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My belief is not that one shouldn’t go to college,” said Bock. It is that among 18- to 22-year-olds — or people returning to school years later — “most don’t put enough thought into why they’re going, and what they want to get out of it.” Of course, we want an informed citizenry, where everyone has a baseline of knowledge from which to build skills. That is a social good. But, he added, don’t just go to college because you think it is the right thing to do and that any bachelor’s degree will suffice. “The first and most important thing is to be explicit and willful in making the decisions about what you want to get out of this investment in your education.” It’s a huge investment of time, effort and money and people should think “incredibly hard about what they’re getting in return.
How to Get a Job at Google, Part 2 - NYTimes.com (via infoneer-pulse)
Everyone knows the rich receive special treatment in this country, especially in court. But Taibbi concludes that the government now offers a sliding scale of civil and criminal protection to U.S. residents. At one end of the spectrum, the very rich are virtually beyond accountability, no matter how massive and destructive their crimes may be. At the other end, the nation’s most vulnerable residents face unremitting investigation and prosecution by bureaucracies determined to find them guilty of something.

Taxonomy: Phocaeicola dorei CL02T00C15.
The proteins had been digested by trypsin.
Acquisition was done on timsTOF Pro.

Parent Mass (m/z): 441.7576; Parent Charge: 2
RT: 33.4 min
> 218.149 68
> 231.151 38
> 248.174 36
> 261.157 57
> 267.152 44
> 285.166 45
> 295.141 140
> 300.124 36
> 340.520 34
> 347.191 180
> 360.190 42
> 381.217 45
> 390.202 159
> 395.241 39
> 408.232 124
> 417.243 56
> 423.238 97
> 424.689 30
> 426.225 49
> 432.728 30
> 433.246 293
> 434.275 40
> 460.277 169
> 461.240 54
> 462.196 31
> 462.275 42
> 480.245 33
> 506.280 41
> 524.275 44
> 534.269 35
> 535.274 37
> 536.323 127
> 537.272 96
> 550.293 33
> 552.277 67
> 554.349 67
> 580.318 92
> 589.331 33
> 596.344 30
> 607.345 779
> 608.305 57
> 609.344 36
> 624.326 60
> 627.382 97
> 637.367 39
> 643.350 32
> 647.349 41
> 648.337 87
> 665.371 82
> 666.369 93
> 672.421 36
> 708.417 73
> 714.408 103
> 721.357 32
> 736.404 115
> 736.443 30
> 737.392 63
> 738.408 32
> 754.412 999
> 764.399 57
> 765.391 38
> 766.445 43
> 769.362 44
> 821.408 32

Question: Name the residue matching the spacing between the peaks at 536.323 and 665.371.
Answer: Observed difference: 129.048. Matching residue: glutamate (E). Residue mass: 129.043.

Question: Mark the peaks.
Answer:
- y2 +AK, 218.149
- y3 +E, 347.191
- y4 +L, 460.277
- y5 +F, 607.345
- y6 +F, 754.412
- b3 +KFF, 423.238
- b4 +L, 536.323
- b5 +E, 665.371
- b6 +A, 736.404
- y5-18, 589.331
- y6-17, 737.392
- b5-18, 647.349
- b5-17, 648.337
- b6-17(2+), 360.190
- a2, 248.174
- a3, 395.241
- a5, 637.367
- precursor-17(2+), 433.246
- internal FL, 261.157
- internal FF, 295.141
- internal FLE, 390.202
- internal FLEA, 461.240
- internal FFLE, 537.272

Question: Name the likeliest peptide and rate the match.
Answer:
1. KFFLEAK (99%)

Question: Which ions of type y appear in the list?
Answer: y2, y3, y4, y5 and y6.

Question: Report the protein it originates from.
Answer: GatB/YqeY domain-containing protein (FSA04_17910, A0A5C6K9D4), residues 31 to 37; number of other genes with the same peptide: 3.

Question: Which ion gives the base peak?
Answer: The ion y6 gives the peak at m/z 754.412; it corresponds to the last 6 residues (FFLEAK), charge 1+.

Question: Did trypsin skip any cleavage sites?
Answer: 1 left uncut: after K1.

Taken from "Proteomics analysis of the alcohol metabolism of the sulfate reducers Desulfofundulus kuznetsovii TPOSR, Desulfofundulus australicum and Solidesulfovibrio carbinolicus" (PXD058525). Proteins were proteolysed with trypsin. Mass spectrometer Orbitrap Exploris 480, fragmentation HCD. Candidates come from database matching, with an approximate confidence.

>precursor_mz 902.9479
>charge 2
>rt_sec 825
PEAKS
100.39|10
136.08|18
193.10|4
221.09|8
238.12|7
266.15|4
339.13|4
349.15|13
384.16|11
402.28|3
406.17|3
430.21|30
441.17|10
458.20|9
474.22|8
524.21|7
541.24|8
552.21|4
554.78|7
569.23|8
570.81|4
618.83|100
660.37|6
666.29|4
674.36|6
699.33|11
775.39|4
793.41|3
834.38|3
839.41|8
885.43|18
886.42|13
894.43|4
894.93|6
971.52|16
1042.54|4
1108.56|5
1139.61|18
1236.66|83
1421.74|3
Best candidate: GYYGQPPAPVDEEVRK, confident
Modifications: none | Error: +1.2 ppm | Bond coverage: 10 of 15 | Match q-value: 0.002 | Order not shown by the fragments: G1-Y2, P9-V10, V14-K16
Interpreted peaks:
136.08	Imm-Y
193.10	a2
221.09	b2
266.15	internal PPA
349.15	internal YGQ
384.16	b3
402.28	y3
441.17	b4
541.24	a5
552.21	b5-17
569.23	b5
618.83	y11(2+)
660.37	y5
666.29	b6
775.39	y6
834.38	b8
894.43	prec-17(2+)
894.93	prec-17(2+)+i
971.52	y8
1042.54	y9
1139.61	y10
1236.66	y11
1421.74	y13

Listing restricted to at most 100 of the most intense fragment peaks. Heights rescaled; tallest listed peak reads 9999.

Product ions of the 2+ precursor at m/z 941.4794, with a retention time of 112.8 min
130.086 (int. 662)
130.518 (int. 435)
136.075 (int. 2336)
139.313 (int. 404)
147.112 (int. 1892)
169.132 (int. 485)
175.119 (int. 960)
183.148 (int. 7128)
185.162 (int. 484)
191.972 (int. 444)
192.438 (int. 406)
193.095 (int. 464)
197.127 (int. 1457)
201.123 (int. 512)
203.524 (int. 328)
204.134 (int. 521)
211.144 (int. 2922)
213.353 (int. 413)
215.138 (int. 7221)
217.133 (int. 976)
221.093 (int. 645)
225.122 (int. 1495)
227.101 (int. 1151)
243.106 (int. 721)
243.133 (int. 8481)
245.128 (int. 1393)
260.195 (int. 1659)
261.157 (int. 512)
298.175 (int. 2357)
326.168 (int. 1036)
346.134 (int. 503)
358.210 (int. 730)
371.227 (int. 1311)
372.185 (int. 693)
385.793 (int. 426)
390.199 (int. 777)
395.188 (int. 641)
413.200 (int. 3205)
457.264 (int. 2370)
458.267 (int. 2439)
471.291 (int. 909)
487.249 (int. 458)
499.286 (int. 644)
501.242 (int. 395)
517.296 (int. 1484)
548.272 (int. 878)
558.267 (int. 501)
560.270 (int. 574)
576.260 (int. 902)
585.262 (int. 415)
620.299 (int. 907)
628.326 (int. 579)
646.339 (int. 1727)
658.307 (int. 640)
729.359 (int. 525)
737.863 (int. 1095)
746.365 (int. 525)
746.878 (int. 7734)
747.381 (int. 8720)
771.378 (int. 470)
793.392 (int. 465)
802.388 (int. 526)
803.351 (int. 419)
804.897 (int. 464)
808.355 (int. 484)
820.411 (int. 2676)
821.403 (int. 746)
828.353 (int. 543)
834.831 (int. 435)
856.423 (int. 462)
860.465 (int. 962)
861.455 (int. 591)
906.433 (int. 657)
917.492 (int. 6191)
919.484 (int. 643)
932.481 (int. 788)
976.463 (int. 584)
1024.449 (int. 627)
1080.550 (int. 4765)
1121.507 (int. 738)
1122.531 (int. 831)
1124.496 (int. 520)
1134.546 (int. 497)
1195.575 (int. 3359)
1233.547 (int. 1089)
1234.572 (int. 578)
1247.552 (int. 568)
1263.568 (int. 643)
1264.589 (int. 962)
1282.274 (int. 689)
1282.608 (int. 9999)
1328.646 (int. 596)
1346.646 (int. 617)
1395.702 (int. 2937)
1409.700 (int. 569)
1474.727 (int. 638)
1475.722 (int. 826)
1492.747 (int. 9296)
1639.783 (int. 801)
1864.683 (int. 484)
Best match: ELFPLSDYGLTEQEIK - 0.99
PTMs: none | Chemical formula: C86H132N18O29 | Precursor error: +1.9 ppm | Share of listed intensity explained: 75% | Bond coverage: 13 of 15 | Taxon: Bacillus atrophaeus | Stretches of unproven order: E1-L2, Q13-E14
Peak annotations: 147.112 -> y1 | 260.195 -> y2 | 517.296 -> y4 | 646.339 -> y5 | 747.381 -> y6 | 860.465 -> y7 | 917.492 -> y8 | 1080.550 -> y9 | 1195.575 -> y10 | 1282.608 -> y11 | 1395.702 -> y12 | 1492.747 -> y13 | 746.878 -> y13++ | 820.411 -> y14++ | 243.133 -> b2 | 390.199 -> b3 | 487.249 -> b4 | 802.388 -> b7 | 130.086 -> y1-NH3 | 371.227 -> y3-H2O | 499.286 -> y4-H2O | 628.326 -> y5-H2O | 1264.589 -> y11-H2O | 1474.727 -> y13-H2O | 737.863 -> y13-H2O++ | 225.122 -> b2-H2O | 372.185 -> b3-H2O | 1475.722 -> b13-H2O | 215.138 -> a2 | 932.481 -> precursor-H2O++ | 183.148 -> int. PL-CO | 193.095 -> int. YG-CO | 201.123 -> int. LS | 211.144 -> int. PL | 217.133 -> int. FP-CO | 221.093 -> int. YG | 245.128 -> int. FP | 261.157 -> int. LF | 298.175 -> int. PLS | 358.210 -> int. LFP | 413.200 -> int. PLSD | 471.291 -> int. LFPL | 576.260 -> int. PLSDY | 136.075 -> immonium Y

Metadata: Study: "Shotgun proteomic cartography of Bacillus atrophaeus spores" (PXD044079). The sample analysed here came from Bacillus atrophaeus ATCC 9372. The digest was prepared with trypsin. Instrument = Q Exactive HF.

Peter Richardson: The Divide (via azspot)
The resurrection of Jesus was simply God’s unwillingness to take our “no” for an answer. He raised Jesus, not as an invitation for us to come to heaven when we die, but as a declaration that he himself has now established permanent, eternal residence here in earth. He is standing beside us, strengthening us in this life. The good news of the resurrection of Jesus is not that we shall die and go home to be with him, but that he is risen and comes home with us, bringing all his hungry, naked, thirsty, sick prisoner brothers and sisters with him.
Clarence Jordan (via azspot)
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